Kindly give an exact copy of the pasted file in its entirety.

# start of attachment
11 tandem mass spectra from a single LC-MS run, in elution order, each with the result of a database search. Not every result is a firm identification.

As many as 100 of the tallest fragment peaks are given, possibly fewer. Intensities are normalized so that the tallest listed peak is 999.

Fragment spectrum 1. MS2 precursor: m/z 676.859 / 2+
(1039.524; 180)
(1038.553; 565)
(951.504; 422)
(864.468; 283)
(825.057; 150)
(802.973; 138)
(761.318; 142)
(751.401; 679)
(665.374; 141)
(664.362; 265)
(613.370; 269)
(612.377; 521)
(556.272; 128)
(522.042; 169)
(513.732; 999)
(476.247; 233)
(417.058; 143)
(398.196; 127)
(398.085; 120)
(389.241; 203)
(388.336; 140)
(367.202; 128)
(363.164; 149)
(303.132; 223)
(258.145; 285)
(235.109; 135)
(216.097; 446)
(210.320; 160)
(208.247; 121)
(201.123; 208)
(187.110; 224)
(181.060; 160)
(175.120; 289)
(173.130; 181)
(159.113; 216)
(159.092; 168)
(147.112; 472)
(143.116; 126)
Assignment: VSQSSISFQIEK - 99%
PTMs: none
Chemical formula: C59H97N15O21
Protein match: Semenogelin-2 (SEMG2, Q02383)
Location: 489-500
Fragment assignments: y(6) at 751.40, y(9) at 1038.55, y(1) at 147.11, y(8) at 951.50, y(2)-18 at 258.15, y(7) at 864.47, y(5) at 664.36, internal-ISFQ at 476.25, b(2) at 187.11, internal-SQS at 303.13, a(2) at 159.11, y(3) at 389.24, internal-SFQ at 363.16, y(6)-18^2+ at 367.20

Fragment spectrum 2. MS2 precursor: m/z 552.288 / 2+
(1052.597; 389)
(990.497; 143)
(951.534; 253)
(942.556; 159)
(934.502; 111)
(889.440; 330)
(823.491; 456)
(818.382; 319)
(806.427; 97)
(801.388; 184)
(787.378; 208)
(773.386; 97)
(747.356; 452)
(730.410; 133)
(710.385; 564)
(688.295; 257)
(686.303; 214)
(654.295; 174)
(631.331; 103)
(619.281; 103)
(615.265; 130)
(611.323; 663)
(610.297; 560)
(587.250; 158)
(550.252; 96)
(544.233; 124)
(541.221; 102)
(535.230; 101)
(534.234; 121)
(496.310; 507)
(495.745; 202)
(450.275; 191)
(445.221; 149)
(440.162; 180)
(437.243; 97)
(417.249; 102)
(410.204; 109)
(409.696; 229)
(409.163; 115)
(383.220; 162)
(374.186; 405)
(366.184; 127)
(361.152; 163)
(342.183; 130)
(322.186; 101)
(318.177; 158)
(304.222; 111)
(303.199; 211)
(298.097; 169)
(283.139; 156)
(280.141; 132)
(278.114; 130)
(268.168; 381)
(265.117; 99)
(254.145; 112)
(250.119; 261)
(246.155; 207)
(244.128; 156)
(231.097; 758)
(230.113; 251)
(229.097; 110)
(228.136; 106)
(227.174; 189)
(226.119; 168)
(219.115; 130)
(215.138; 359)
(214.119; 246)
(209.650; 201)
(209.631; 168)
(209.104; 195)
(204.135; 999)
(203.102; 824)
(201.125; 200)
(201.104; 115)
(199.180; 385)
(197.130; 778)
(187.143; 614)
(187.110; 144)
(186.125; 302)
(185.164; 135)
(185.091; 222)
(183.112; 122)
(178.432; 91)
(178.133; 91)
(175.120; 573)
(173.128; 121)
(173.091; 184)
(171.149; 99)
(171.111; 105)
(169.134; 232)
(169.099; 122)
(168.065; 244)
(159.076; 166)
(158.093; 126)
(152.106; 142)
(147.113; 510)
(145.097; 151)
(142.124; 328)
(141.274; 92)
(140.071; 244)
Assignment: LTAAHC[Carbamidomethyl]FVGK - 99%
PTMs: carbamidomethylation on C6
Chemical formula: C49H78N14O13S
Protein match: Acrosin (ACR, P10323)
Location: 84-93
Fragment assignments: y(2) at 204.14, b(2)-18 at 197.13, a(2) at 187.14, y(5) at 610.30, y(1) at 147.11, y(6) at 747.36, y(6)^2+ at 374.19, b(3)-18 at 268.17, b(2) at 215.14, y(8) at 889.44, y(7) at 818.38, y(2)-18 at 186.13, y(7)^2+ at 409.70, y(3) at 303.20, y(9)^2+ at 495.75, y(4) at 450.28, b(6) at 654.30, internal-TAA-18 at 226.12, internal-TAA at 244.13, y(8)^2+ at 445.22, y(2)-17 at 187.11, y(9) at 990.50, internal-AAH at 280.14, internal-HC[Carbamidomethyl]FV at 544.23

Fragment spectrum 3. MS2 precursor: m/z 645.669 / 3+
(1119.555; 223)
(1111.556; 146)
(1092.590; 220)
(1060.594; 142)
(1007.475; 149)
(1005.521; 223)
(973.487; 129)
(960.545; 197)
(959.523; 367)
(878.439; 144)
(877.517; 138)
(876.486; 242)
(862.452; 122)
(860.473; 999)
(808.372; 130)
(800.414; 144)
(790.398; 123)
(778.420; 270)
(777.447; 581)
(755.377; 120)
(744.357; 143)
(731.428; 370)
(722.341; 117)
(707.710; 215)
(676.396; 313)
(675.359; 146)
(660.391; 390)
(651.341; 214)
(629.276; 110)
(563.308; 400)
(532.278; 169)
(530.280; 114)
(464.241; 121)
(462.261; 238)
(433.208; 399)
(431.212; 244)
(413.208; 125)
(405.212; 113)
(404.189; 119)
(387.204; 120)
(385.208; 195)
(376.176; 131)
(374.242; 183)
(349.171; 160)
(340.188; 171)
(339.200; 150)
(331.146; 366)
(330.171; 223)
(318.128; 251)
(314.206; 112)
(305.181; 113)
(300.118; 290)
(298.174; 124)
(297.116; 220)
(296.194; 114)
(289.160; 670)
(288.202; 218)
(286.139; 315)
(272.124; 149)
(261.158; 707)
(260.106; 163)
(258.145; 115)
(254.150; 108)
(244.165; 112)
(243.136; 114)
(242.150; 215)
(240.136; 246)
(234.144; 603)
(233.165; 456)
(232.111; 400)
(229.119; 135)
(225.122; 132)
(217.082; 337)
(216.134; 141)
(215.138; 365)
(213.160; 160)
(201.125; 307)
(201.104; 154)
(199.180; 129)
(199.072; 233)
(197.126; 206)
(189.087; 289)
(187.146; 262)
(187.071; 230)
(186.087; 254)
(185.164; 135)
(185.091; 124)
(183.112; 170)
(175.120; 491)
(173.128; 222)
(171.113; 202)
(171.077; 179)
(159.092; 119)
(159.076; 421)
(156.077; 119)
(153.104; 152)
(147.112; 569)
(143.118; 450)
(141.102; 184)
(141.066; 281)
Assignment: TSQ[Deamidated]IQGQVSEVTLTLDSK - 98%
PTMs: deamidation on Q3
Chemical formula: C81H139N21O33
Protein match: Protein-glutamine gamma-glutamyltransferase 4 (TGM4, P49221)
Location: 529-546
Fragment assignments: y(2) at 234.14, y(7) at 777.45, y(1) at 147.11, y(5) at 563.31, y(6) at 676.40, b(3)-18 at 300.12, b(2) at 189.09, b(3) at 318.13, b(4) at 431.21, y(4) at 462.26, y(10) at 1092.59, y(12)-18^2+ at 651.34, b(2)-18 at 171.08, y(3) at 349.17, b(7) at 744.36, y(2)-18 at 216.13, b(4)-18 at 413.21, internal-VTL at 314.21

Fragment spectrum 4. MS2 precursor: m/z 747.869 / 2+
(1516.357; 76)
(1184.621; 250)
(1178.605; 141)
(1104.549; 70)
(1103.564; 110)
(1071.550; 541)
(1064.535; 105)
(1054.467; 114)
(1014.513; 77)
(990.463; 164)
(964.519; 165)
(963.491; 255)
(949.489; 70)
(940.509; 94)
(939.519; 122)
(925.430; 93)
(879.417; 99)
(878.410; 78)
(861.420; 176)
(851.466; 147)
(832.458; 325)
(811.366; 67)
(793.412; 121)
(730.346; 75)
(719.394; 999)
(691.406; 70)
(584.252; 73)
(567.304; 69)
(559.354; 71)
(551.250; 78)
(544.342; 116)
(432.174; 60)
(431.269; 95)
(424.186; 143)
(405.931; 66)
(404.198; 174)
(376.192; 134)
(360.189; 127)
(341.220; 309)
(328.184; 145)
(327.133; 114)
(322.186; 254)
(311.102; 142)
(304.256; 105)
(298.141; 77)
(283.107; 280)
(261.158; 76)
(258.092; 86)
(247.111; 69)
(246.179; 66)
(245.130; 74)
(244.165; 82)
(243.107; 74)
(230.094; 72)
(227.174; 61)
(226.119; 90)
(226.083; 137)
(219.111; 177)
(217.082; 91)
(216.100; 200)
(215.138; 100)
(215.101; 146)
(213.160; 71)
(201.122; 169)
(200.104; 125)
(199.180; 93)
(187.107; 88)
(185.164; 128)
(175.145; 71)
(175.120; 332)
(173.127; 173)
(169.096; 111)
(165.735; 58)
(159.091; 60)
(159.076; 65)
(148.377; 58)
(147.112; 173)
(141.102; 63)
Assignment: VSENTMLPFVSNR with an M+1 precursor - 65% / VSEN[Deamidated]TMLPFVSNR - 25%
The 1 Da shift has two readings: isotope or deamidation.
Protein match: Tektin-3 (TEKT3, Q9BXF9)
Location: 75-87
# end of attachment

11 tandem mass spectra from a single LC-MS run, in elution order, each with the result of a database search. Not every result is a firm identification.

As many as 100 of the tallest fragment peaks are given, possibly fewer. Intensities are normalized so that the tallest listed peak is 999.

Fragment spectrum 1. MS2 precursor: m/z 676.859 / 2+
(1039.524; 180)
(1038.553; 565)
(951.504; 422)
(864.468; 283)
(825.057; 150)
(802.973; 138)
(761.318; 142)
(751.401; 679)
(665.374; 141)
(664.362; 265)
(613.370; 269)
(612.377; 521)
(556.272; 128)
(522.042; 169)
(513.732; 999)
(476.247; 233)
(417.058; 143)
(398.196; 127)
(398.085; 120)
(389.241; 203)
(388.336; 140)
(367.202; 128)
(363.164; 149)
(303.132; 223)
(258.145; 285)
(235.109; 135)
(216.097; 446)
(210.320; 160)
(208.247; 121)
(201.123; 208)
(187.110; 224)
(181.060; 160)
(175.120; 289)
(173.130; 181)
(159.113; 216)
(159.092; 168)
(147.112; 472)
(143.116; 126)
Assignment: VSQSSISFQIEK - 99%
PTMs: none
Chemical formula: C59H97N15O21
Protein match: Semenogelin-2 (SEMG2, Q02383)
Location: 489-500
Fragment assignments: y(6) at 751.40, y(9) at 1038.55, y(1) at 147.11, y(8) at 951.50, y(2)-18 at 258.15, y(7) at 864.47, y(5) at 664.36, internal-ISFQ at 476.25, b(2) at 187.11, internal-SQS at 303.13, a(2) at 159.11, y(3) at 389.24, internal-SFQ at 363.16, y(6)-18^2+ at 367.20

Fragment spectrum 2. MS2 precursor: m/z 552.288 / 2+
(1052.597; 389)
(990.497; 143)
(951.534; 253)
(942.556; 159)
(934.502; 111)
(889.440; 330)
(823.491; 456)
(818.382; 319)
(806.427; 97)
(801.388; 184)
(787.378; 208)
(773.386; 97)
(747.356; 452)
(730.410; 133)
(710.385; 564)
(688.295; 257)
(686.303; 214)
(654.295; 174)
(631.331; 103)
(619.281; 103)
(615.265; 130)
(611.323; 663)
(610.297; 560)
(587.250; 158)
(550.252; 96)
(544.233; 124)
(541.221; 102)
(535.230; 101)
(534.234; 121)
(496.310; 507)
(495.745; 202)
(450.275; 191)
(445.221; 149)
(440.162; 180)
(437.243; 97)
(417.249; 102)
(410.204; 109)
(409.696; 229)
(409.163; 115)
(383.220; 162)
(374.186; 405)
(366.184; 127)
(361.152; 163)
(342.183; 130)
(322.186; 101)
(318.177; 158)
(304.222; 111)
(303.199; 211)
(298.097; 169)
(283.139; 156)
(280.141; 132)
(278.114; 130)
(268.168; 381)
(265.117; 99)
(254.145; 112)
(250.119; 261)
(246.155; 207)
(244.128; 156)
(231.097; 758)
(230.113; 251)
(229.097; 110)
(228.136; 106)
(227.174; 189)
(226.119; 168)
(219.115; 130)
(215.138; 359)
(214.119; 246)
(209.650; 201)
(209.631; 168)
(209.104; 195)
(204.135; 999)
(203.102; 824)
(201.125; 200)
(201.104; 115)
(199.180; 385)
(197.130; 778)
(187.143; 614)
(187.110; 144)
(186.125; 302)
(185.164; 135)
(185.091; 222)
(183.112; 122)
(178.432; 91)
(178.133; 91)
(175.120; 573)
(173.128; 121)
(173.091; 184)
(171.149; 99)
(171.111; 105)
(169.134; 232)
(169.099; 122)
(168.065; 244)
(159.076; 166)
(158.093; 126)
(152.106; 142)
(147.113; 510)
(145.097; 151)
(142.124; 328)
(141.274; 92)
(140.071; 244)
Assignment: LTAAHC[Carbamidomethyl]FVGK - 99%
PTMs: carbamidomethylation on C6
Chemical formula: C49H78N14O13S
Protein match: Acrosin (ACR, P10323)
Location: 84-93
Fragment assignments: y(2) at 204.14, b(2)-18 at 197.13, a(2) at 187.14, y(5) at 610.30, y(1) at 147.11, y(6) at 747.36, y(6)^2+ at 374.19, b(3)-18 at 268.17, b(2) at 215.14, y(8) at 889.44, y(7) at 818.38, y(2)-18 at 186.13, y(7)^2+ at 409.70, y(3) at 303.20, y(9)^2+ at 495.75, y(4) at 450.28, b(6) at 654.30, internal-TAA-18 at 226.12, internal-TAA at 244.13, y(8)^2+ at 445.22, y(2)-17 at 187.11, y(9) at 990.50, internal-AAH at 280.14, internal-HC[Carbamidomethyl]FV at 544.23

Fragment spectrum 3. MS2 precursor: m/z 645.669 / 3+
(1119.555; 223)
(1111.556; 146)
(1092.590; 220)
(1060.594; 142)
(1007.475; 149)
(1005.521; 223)
(973.487; 129)
(960.545; 197)
(959.523; 367)
(878.439; 144)
(877.517; 138)
(876.486; 242)
(862.452; 122)
(860.473; 999)
(808.372; 130)
(800.414; 144)
(790.398; 123)
(778.420; 270)
(777.447; 581)
(755.377; 120)
(744.357; 143)
(731.428; 370)
(722.341; 117)
(707.710; 215)
(676.396; 313)
(675.359; 146)
(660.391; 390)
(651.341; 214)
(629.276; 110)
(563.308; 400)
(532.278; 169)
(530.280; 114)
(464.241; 121)
(462.261; 238)
(433.208; 399)
(431.212; 244)
(413.208; 125)
(405.212; 113)
(404.189; 119)
(387.204; 120)
(385.208; 195)
(376.176; 131)
(374.242; 183)
(349.171; 160)
(340.188; 171)
(339.200; 150)
(331.146; 366)
(330.171; 223)
(318.128; 251)
(314.206; 112)
(305.181; 113)
(300.118; 290)
(298.174; 124)
(297.116; 220)
(296.194; 114)
(289.160; 670)
(288.202; 218)
(286.139; 315)
(272.124; 149)
(261.158; 707)
(260.106; 163)
(258.145; 115)
(254.150; 108)
(244.165; 112)
(243.136; 114)
(242.150; 215)
(240.136; 246)
(234.144; 603)
(233.165; 456)
(232.111; 400)
(229.119; 135)
(225.122; 132)
(217.082; 337)
(216.134; 141)
(215.138; 365)
(213.160; 160)
(201.125; 307)
(201.104; 154)
(199.180; 129)
(199.072; 233)
(197.126; 206)
(189.087; 289)
(187.146; 262)
(187.071; 230)
(186.087; 254)
(185.164; 135)
(185.091; 124)
(183.112; 170)
(175.120; 491)
(173.128; 222)
(171.113; 202)
(171.077; 179)
(159.092; 119)
(159.076; 421)
(156.077; 119)
(153.104; 152)
(147.112; 569)
(143.118; 450)
(141.102; 184)
(141.066; 281)
Assignment: TSQ[Deamidated]IQGQVSEVTLTLDSK - 98%
PTMs: deamidation on Q3
Chemical formula: C81H139N21O33
Protein match: Protein-glutamine gamma-glutamyltransferase 4 (TGM4, P49221)
Location: 529-546
Fragment assignments: y(2) at 234.14, y(7) at 777.45, y(1) at 147.11, y(5) at 563.31, y(6) at 676.40, b(3)-18 at 300.12, b(2) at 189.09, b(3) at 318.13, b(4) at 431.21, y(4) at 462.26, y(10) at 1092.59, y(12)-18^2+ at 651.34, b(2)-18 at 171.08, y(3) at 349.17, b(7) at 744.36, y(2)-18 at 216.13, b(4)-18 at 413.21, internal-VTL at 314.21

Fragment spectrum 4. MS2 precursor: m/z 747.869 / 2+
(1516.357; 76)
(1184.621; 250)
(1178.605; 141)
(1104.549; 70)
(1103.564; 110)
(1071.550; 541)
(1064.535; 105)
(1054.467; 114)
(1014.513; 77)
(990.463; 164)
(964.519; 165)
(963.491; 255)
(949.489; 70)
(940.509; 94)
(939.519; 122)
(925.430; 93)
(879.417; 99)
(878.410; 78)
(861.420; 176)
(851.466; 147)
(832.458; 325)
(811.366; 67)
(793.412; 121)
(730.346; 75)
(719.394; 999)
(691.406; 70)
(584.252; 73)
(567.304; 69)
(559.354; 71)
(551.250; 78)
(544.342; 116)
(432.174; 60)
(431.269; 95)
(424.186; 143)
(405.931; 66)
(404.198; 174)
(376.192; 134)
(360.189; 127)
(341.220; 309)
(328.184; 145)
(327.133; 114)
(322.186; 254)
(311.102; 142)
(304.256; 105)
(298.141; 77)
(283.107; 280)
(261.158; 76)
(258.092; 86)
(247.111; 69)
(246.179; 66)
(245.130; 74)
(244.165; 82)
(243.107; 74)
(230.094; 72)
(227.174; 61)
(226.119; 90)
(226.083; 137)
(219.111; 177)
(217.082; 91)
(216.100; 200)
(215.138; 100)
(215.101; 146)
(213.160; 71)
(201.122; 169)
(200.104; 125)
(199.180; 93)
(187.107; 88)
(185.164; 128)
(175.145; 71)
(175.120; 332)
(173.127; 173)
(169.096; 111)
(165.735; 58)
(159.091; 60)
(159.076; 65)
(148.377; 58)
(147.112; 173)
(141.102; 63)
Assignment: VSENTMLPFVSNR with an M+1 precursor - 65% / VSEN[Deamidated]TMLPFVSNR - 25%
The 1 Da shift has two readings: isotope or deamidation.
Protein match: Tektin-3 (TEKT3, Q9BXF9)
Location: 75-87